A photoelectric conversion device according to the present invention comprises a substrate, numerous crystalline semiconductor particles deposited on the substrate and joined thereto via alloy portions melted between the substrate and the crystalline semiconductor particles by application of heat, and an insulator interposed among the numerous crystalline semiconductor particles, in which a mixture comprising an organic-inorganic composite containing Si and a hydrolyzate of alkoxysilane is used for the insulator. With this structure, generation of defects such as cracking and peeling in the insulator and crystalline semiconductor particles can be prevented. Accordingly, it is possible to form a stable insulator so as to ensure separation of the positive electrode from the negative electrode. In addition, since this structure allows for lower accuracy of particle diameter, the manufacturing margin can be improved. Thus, it is possible to manufacture a low cost photoelectric conversion device with high reliability.

When an inorganic filler is added to the mixture of an organic-inorganic composite containing Si and a hydrolyzate of alkoxysilane, generation of cracking and peeling in the insulator and crystalline semiconductor particles is more reliably prevented, so that it is possible to provide a photoelectric conversion device with higher reliability.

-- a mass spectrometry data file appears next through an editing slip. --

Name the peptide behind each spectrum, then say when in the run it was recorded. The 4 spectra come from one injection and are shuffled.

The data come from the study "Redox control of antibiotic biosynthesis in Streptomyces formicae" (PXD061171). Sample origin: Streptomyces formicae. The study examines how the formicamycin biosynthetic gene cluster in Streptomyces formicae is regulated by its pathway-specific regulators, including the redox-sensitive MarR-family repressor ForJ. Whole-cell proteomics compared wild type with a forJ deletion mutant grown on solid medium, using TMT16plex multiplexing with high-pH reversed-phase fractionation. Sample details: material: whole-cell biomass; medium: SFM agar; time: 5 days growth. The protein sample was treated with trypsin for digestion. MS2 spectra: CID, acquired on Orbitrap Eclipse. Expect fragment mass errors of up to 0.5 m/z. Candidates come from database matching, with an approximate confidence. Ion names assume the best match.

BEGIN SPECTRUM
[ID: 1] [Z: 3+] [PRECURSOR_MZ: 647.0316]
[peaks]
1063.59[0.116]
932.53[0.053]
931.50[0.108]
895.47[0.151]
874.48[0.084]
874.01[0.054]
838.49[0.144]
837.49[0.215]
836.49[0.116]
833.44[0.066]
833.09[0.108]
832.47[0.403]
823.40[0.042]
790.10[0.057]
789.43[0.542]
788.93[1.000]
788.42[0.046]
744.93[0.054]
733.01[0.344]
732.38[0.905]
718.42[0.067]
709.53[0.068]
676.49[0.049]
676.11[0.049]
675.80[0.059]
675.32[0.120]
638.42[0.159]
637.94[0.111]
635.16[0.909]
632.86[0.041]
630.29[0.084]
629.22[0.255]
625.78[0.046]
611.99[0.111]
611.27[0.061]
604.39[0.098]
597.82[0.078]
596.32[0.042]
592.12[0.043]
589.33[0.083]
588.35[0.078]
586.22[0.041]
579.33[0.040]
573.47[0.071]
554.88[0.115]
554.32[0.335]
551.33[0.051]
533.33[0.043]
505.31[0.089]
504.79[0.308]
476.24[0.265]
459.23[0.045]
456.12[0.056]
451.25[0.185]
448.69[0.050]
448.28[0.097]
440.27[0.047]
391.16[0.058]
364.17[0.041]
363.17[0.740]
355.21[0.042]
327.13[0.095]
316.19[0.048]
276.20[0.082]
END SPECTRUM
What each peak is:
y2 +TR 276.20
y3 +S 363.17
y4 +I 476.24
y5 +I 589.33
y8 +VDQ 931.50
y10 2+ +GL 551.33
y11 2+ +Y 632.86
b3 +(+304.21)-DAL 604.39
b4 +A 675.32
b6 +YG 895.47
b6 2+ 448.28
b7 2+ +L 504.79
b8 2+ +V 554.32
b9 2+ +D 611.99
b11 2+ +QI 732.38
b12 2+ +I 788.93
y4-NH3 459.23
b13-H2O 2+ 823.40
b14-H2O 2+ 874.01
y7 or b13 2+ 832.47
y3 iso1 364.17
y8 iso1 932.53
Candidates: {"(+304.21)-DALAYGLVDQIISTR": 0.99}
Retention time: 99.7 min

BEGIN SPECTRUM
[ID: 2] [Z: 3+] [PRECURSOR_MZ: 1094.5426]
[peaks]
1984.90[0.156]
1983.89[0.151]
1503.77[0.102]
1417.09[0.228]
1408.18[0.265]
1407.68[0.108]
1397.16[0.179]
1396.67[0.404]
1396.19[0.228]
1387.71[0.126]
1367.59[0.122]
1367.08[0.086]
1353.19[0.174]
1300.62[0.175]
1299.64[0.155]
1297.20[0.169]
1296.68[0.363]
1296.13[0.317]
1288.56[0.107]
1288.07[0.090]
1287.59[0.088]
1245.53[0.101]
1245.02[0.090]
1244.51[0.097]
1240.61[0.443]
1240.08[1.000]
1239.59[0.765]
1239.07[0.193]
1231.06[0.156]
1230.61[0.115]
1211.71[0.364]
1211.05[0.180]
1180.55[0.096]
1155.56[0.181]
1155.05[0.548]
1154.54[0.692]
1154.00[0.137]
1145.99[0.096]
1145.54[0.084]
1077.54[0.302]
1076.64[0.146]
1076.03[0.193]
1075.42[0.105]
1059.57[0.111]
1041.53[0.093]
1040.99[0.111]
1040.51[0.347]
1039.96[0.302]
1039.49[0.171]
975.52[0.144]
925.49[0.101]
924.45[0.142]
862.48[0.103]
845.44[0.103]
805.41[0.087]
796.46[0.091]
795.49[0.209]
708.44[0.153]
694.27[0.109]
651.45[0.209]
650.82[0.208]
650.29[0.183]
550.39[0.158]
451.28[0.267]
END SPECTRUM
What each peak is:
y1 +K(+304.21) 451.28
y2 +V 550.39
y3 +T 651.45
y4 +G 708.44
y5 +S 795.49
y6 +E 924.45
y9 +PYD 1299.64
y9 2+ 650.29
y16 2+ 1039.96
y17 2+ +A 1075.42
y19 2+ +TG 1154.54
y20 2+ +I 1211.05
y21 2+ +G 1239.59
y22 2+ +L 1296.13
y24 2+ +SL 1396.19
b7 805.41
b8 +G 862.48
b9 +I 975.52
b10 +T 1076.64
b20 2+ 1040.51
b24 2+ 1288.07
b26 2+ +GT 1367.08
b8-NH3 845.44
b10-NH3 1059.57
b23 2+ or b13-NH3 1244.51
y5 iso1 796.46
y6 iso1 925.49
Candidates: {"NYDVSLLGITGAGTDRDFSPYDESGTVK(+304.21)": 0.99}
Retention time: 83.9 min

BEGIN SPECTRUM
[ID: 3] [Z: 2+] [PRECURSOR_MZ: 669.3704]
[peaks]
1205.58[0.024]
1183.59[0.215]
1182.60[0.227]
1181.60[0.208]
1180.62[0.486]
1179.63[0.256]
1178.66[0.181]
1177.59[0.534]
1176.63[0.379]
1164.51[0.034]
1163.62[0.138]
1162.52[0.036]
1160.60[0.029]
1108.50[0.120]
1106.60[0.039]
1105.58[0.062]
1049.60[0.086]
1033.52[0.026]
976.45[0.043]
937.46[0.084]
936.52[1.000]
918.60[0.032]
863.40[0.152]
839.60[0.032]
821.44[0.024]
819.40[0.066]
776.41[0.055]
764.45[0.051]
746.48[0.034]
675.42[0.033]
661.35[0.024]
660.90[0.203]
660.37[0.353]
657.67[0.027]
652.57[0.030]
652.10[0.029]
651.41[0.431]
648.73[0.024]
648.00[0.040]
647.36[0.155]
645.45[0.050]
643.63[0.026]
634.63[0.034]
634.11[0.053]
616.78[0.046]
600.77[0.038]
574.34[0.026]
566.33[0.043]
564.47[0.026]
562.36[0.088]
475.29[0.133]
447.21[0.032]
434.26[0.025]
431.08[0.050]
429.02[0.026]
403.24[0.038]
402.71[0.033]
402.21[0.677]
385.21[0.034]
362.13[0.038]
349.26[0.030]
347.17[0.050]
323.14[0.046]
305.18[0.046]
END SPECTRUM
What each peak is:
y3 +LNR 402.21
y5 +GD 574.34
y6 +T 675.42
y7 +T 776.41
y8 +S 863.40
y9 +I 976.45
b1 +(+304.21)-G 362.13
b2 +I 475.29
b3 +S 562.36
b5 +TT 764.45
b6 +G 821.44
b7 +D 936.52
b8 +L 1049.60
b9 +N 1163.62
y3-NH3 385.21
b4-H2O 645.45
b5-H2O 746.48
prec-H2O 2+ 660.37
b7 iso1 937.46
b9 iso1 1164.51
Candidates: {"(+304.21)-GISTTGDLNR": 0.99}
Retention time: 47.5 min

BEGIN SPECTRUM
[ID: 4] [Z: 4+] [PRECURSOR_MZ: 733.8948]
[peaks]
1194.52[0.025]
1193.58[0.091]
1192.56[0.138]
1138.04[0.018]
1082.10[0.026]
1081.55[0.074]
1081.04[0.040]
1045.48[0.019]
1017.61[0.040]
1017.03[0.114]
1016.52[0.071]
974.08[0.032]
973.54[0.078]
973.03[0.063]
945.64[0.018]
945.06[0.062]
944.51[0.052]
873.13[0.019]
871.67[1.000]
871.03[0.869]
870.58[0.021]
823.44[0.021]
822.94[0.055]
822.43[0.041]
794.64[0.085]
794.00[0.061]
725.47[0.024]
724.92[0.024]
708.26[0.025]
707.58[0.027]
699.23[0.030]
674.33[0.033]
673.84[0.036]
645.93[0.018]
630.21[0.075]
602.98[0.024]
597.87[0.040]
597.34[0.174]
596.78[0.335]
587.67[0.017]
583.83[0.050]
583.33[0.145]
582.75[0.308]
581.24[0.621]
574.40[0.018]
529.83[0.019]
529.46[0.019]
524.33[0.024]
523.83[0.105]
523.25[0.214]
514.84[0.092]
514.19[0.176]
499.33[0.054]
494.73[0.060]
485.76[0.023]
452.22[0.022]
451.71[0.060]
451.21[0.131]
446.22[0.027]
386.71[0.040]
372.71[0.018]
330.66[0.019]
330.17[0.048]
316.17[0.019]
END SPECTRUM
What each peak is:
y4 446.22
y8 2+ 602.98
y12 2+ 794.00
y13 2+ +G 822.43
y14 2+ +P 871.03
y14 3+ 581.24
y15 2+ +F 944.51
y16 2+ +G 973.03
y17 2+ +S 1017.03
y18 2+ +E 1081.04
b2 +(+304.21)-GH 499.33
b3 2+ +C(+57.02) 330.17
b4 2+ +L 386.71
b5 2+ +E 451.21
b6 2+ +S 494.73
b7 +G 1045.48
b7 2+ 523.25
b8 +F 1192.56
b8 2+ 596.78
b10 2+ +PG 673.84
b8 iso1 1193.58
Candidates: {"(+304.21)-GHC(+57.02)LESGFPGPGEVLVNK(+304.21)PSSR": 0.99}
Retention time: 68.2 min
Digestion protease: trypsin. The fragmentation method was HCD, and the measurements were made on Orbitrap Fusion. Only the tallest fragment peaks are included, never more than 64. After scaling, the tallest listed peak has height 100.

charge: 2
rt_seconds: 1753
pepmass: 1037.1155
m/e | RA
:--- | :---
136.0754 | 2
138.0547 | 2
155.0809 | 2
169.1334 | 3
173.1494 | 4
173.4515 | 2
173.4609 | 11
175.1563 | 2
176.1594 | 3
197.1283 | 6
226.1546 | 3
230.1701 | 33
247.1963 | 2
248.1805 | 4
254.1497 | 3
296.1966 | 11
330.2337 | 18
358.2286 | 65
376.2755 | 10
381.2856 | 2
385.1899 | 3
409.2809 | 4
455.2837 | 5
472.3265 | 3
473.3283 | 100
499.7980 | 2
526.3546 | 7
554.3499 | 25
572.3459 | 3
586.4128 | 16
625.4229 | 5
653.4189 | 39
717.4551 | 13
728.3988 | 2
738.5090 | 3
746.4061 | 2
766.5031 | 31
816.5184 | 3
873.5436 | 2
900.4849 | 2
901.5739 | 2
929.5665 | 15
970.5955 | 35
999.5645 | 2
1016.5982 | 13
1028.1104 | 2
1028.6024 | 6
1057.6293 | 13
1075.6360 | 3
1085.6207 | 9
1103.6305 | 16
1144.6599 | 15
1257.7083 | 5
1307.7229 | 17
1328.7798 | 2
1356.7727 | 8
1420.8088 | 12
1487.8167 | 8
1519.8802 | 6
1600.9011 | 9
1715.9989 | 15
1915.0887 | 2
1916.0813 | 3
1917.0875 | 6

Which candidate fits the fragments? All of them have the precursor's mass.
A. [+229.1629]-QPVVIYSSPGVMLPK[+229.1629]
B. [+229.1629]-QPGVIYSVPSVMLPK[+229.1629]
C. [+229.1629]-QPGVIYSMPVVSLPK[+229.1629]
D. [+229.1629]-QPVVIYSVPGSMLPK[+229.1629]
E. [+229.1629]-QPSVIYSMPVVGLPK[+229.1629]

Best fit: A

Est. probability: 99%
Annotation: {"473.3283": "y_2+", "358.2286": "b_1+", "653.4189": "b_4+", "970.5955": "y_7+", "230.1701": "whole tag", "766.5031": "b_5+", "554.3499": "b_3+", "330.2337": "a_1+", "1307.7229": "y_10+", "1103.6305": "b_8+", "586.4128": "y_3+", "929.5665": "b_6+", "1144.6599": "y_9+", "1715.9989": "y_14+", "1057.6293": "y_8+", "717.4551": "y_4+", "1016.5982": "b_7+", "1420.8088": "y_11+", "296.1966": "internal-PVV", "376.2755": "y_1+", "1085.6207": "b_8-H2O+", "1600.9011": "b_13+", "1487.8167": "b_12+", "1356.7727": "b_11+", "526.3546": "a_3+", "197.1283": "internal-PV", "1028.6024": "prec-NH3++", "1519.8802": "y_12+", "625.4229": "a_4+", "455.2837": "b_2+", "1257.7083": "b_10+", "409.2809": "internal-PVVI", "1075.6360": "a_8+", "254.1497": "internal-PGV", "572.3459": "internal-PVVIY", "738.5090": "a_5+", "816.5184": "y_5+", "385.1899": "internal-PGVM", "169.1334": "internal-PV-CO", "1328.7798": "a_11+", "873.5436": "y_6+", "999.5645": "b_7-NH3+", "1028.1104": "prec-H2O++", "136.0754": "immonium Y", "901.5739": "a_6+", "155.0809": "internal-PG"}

A process of manufacturing a photoelectric conversion device according to the present invention comprises the steps of: depositing numerous crystalline semiconductor particles of one conductivity type on a substrate having an electrode of one side and applying heat thereto so as to join the crystalline semiconductor particles to the substrate; forming a coating having liquid repellency on the crystalline semiconductor particles; applying a solution or liquid dispersion of an insulating material over the crystalline silicon particles and performing a heat treatment so as to interpose the insulating material among the crystalline semiconductor particles; forming a semiconductor layer of the opposite conductivity type over the crystalline semiconductor particles; and connecting an electrode of another side to the semiconductor layer of the opposite conductivity type. By this process, it is possible to selectively form a coating having liquid repellency only on the crystalline semiconductor particles and interpose the insulating material among the crystalline semiconductor particles. Therefore, the thickness of the insulator can be easily controlled, so that generation of defects such as cracking and peeling in the insulator and crystalline semiconductor particles can be prevented. Accordingly, it is possible to ensure separation of the positive electrode from the negative electrode by the insulator. In addition, this process allows for lower accuracy of the particle size, so that the manufacturing margin can be improved. As a result, it is possible to provide a low cost manufacture of photoelectric conversion devices. In addition, since the insulator can be formed without allowing the insulating material to remain on the crystalline semiconductor particles, adequate pn-junction area can be provided. Thus, it is possible to manufacture a photoelectric conversion device having higher conversion efficiency than conventional photoelectric conversion devices.